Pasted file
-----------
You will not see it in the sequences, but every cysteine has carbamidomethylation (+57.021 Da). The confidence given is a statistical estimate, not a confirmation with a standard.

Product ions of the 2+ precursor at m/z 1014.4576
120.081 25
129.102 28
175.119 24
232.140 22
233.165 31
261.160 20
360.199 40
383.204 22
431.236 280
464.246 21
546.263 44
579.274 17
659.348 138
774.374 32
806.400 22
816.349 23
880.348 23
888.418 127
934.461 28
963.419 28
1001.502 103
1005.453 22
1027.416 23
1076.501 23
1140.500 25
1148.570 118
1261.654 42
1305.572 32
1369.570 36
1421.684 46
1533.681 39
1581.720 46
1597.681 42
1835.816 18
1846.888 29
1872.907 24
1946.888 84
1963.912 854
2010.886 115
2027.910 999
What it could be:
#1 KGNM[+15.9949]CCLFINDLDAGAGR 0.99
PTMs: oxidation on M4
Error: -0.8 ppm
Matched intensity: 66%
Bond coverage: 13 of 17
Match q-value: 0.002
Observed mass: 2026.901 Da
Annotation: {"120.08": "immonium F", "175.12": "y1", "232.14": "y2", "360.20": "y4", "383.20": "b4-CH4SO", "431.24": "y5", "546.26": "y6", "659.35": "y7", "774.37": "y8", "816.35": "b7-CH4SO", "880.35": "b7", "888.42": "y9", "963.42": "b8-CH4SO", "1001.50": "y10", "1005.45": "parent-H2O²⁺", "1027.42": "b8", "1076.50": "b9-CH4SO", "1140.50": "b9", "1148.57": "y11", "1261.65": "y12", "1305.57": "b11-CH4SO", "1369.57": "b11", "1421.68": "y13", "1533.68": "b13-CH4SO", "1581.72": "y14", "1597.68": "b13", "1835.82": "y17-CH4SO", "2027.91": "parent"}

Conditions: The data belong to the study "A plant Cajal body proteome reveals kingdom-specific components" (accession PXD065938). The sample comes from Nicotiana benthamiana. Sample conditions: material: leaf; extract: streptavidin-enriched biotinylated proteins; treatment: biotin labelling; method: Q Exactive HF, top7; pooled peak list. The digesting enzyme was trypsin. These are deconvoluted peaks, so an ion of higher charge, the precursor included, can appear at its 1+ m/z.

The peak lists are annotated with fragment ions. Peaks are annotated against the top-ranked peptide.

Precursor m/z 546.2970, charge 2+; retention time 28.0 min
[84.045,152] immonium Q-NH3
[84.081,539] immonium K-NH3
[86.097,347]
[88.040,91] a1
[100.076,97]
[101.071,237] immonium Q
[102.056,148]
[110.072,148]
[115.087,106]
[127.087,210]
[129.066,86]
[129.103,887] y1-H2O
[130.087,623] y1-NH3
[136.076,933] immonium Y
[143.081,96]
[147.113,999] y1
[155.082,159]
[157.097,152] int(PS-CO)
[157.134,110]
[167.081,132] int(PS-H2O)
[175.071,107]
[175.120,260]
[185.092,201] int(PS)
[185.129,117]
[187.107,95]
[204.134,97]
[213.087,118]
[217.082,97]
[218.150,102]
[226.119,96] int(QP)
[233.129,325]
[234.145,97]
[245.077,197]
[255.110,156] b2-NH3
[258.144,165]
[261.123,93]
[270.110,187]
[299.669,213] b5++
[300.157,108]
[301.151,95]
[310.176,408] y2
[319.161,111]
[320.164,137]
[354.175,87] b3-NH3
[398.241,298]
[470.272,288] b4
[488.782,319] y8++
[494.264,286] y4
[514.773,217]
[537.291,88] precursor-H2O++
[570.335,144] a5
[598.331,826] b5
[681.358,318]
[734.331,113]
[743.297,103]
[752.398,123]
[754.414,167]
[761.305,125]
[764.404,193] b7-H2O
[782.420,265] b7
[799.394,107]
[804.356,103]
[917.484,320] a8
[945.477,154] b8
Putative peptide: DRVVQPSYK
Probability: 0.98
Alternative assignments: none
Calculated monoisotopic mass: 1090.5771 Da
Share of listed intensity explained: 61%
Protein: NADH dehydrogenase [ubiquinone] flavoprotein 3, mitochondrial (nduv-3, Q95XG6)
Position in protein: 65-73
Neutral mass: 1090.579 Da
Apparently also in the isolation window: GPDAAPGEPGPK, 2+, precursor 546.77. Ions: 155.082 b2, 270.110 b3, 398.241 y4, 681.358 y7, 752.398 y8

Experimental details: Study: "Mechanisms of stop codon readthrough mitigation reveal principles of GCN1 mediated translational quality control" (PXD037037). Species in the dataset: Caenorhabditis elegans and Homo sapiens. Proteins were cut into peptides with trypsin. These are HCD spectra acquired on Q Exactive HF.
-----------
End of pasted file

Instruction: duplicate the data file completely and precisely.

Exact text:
You will not see it in the sequences, but every cysteine has carbamidomethylation (+57.021 Da). The confidence given is a statistical estimate, not a confirmation with a standard.

Product ions of the 2+ precursor at m/z 1014.4576
120.081 25
129.102 28
175.119 24
232.140 22
233.165 31
261.160 20
360.199 40
383.204 22
431.236 280
464.246 21
546.263 44
579.274 17
659.348 138
774.374 32
806.400 22
816.349 23
880.348 23
888.418 127
934.461 28
963.419 28
1001.502 103
1005.453 22
1027.416 23
1076.501 23
1140.500 25
1148.570 118
1261.654 42
1305.572 32
1369.570 36
1421.684 46
1533.681 39
1581.720 46
1597.681 42
1835.816 18
1846.888 29
1872.907 24
1946.888 84
1963.912 854
2010.886 115
2027.910 999
What it could be:
#1 KGNM[+15.9949]CCLFINDLDAGAGR 0.99
PTMs: oxidation on M4
Error: -0.8 ppm
Matched intensity: 66%
Bond coverage: 13 of 17
Match q-value: 0.002
Observed mass: 2026.901 Da
Annotation: {"120.08": "immonium F", "175.12": "y1", "232.14": "y2", "360.20": "y4", "383.20": "b4-CH4SO", "431.24": "y5", "546.26": "y6", "659.35": "y7", "774.37": "y8", "816.35": "b7-CH4SO", "880.35": "b7", "888.42": "y9", "963.42": "b8-CH4SO", "1001.50": "y10", "1005.45": "parent-H2O²⁺", "1027.42": "b8", "1076.50": "b9-CH4SO", "1140.50": "b9", "1148.57": "y11", "1261.65": "y12", "1305.57": "b11-CH4SO", "1369.57": "b11", "1421.68": "y13", "1533.68": "b13-CH4SO", "1581.72": "y14", "1597.68": "b13", "1835.82": "y17-CH4SO", "2027.91": "parent"}

Conditions: The data belong to the study "A plant Cajal body proteome reveals kingdom-specific components" (accession PXD065938). The sample comes from Nicotiana benthamiana. Sample conditions: material: leaf; extract: streptavidin-enriched biotinylated proteins; treatment: biotin labelling; method: Q Exactive HF, top7; pooled peak list. The digesting enzyme was trypsin. These are deconvoluted peaks, so an ion of higher charge, the precursor included, can appear at its 1+ m/z.

The peak lists are annotated with fragment ions. Peaks are annotated against the top-ranked peptide.

Precursor m/z 546.2970, charge 2+; retention time 28.0 min
[84.045,152] immonium Q-NH3
[84.081,539] immonium K-NH3
[86.097,347]
[88.040,91] a1
[100.076,97]
[101.071,237] immonium Q
[102.056,148]
[110.072,148]
[115.087,106]
[127.087,210]
[129.066,86]
[129.103,887] y1-H2O
[130.087,623] y1-NH3
[136.076,933] immonium Y
[143.081,96]
[147.113,999] y1
[155.082,159]
[157.097,152] int(PS-CO)
[157.134,110]
[167.081,132] int(PS-H2O)
[175.071,107]
[175.120,260]
[185.092,201] int(PS)
[185.129,117]
[187.107,95]
[204.134,97]
[213.087,118]
[217.082,97]
[218.150,102]
[226.119,96] int(QP)
[233.129,325]
[234.145,97]
[245.077,197]
[255.110,156] b2-NH3
[258.144,165]
[261.123,93]
[270.110,187]
[299.669,213] b5++
[300.157,108]
[301.151,95]
[310.176,408] y2
[319.161,111]
[320.164,137]
[354.175,87] b3-NH3
[398.241,298]
[470.272,288] b4
[488.782,319] y8++
[494.264,286] y4
[514.773,217]
[537.291,88] precursor-H2O++
[570.335,144] a5
[598.331,826] b5
[681.358,318]
[734.331,113]
[743.297,103]
[752.398,123]
[754.414,167]
[761.305,125]
[764.404,193] b7-H2O
[782.420,265] b7
[799.394,107]
[804.356,103]
[917.484,320] a8
[945.477,154] b8
Putative peptide: DRVVQPSYK
Probability: 0.98
Alternative assignments: none
Calculated monoisotopic mass: 1090.5771 Da
Share of listed intensity explained: 61%
Protein: NADH dehydrogenase [ubiquinone] flavoprotein 3, mitochondrial (nduv-3, Q95XG6)
Position in protein: 65-73
Neutral mass: 1090.579 Da
Apparently also in the isolation window: GPDAAPGEPGPK, 2+, precursor 546.77. Ions: 155.082 b2, 270.110 b3, 398.241 y4, 681.358 y7, 752.398 y8

Experimental details: Study: "Mechanisms of stop codon readthrough mitigation reveal principles of GCN1 mediated translational quality control" (PXD037037). Species in the dataset: Caenorhabditis elegans and Homo sapiens. Proteins were cut into peptides with trypsin. These are HCD spectra acquired on Q Exactive HF.